SeeSaw Studio gives voice to young artists

By Claire Atwell

UNC Staff Writer

the Durham VOICE

Desiree Sanders, 15, doesn’t spend her weekday afternoons hanging out at the mall or watching television like many other high school students.

Instead, Tuesdays through Thursdays she goes to SeeSaw Studio, a free afterschool program in Durham, to practice drawing and designing.

Desiree Sanders, Zahra Karin and Muhammad Karin work on projects at SeeSaw Studio while Michelle Gonzalez and Tony Johnson look on. (Photo by Claire Atwell)

Desiree Sanders, Zahra Karin and Muhammad Karin work on projects at SeeSaw Studio while Michelle Gonzalez and Tony Johnson look on. (Photo by Claire Atwell)

“It’s really interesting and so much fun,” said Sanders, who started the program a few weeks ago. “It’s everything I’ve ever wanted to do.”

SeeSaw Studio gives teenagers the opportunity to gain design-based entrepreneurship skills in a supportive environment.

With posters on the wall such as “Be above normal” and “Never say never,” SeeSaw is a safe haven for students like Sanders to hone their artistic ability not always appreciated in schools.

Much of the support comes from Michelle Gonzales, executive director of SeeSaw Studio. She teaches classes in the studio’s areas of concentration, including screen-printing, jewelry making and graphic design.

“I’m loving that,” Gonzales said Thursday while looking at Sanders’ project.

SeeSaw Studio has been in the community for over 10 years. With about 10 students enrolled, it aims to teach students how to market their skills in the professional world.

“We have a coach that comes once a week to talk about entrepreneurship and marketability,” Gonzales said. Each student creates a brand and company for his or her designs.

Zahra Karin, 13, just finished designing a new logo for School House of Wonder, a nature education program for children and adults.

“My company is called Vortex Designs,” Karin said, showing off her drawings in a handmade sketchbook.

Students make the sketchbook as one of their first projects at SeeSaw with the help of Gonzales and volunteer Tony Johnson.

Johnson, 18, started coming to SeeSaw in the ninth grade when it was recommended to him by his probation officer. And even though he graduated from high school — and the program — in May, he still volunteers at the studio frequently.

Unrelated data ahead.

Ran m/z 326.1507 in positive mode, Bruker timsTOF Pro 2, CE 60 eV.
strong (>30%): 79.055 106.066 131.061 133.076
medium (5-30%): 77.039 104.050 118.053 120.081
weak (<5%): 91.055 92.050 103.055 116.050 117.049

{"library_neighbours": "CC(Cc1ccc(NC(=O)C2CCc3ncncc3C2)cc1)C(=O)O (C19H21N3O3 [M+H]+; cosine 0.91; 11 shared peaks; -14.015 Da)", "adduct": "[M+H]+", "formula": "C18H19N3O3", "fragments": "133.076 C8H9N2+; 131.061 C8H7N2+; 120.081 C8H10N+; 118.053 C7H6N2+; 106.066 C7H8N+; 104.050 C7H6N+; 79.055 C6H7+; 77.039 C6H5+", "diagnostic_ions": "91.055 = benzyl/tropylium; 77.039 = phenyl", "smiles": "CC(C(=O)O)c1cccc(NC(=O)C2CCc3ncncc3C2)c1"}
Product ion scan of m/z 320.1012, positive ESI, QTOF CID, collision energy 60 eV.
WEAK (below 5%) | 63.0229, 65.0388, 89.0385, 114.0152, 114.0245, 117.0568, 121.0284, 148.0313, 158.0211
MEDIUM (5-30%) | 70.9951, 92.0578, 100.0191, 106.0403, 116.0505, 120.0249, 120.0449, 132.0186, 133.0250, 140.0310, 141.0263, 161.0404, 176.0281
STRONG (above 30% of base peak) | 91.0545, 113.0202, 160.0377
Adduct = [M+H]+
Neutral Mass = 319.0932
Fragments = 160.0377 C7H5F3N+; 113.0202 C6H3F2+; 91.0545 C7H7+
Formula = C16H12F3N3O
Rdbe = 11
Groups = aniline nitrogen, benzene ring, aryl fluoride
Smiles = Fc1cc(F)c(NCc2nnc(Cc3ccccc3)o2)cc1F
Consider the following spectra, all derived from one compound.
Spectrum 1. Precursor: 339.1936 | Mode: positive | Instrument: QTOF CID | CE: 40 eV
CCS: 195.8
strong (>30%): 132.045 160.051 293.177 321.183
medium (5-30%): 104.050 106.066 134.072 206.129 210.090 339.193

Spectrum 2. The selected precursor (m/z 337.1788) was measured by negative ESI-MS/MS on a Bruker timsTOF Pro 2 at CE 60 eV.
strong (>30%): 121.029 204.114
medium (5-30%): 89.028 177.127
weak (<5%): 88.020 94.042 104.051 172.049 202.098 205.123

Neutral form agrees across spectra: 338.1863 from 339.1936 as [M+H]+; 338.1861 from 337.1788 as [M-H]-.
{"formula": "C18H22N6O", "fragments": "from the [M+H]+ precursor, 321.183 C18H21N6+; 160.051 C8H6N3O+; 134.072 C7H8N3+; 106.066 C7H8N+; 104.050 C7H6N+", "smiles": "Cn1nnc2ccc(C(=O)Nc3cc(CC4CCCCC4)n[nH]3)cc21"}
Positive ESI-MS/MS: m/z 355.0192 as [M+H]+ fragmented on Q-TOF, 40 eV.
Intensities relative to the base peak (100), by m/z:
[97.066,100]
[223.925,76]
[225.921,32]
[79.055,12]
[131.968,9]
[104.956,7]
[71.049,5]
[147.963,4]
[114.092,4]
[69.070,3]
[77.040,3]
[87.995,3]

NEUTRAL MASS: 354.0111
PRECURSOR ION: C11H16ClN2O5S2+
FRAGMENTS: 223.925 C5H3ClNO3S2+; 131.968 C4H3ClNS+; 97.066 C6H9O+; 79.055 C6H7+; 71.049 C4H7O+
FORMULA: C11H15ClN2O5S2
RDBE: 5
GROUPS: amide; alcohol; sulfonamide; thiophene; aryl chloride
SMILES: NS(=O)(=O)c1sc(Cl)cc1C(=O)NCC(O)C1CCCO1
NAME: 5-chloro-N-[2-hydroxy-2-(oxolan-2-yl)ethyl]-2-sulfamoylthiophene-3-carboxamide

“I come by whenever Michelle needs me,” he said while sweeping the gallery floor.

When he’s not cleaning up or giving tours, Johnson is teaching and mentoring the young designers who now sit in the same desks and beanbag chairs he occupied just a few years ago.

“These kids have certain skills they don’t even know is art until they get here,” Johnson said.

Students learn as much as they can about every area before choosing something that truly interests them. For Johnson, it was screen-printing.

“Screen-printing is just what I was really into. It was the thing that interested me the most,” said Johnson, who hopes to one day start his own T-shirt business.

SeeSaw Studio was founded in 1998 by Stephen Wainwright as a response to schools and community programs cutting their budgets for the arts. It moved to its location at 410 W. Geer St. in Northeast Central Durham just over a year ago.

The studio has a darkroom, a gallery for students to showcase their work and a back room where Gonzales teaches classes.

And on a Thursday afternoon in October, that room held a class focused on drawing faces. Gonzales had her students, including Karin and Sanders, start by drawing dozens of circles to perfect the form.

“Now choose one circle and rock with it,” Gonzales told them.

Students made their circles into cracked eggs and peaches using their charcoal to smudge and shade. Students then practiced using shapes and lines to form a lifelike face, but not the same face found in many drawing books.

“Most of the books you will look at teach faces with Caucasian features,” Gonzales said. “Today, we’re going to learn how to draw an African face.”

Gonzales teaches her students to embrace their differences and use it to their advantage in their artistic works.

SeeSaw Studio’s next show, “Where the Wild Things are,” will coincide with the new movie by the same name. The show will give students the opportunity to create their own interpretations of monsters through various mediums.

Regardless of what their monster may be, it is being kept at bay while the students spend time at SeeSaw Studio.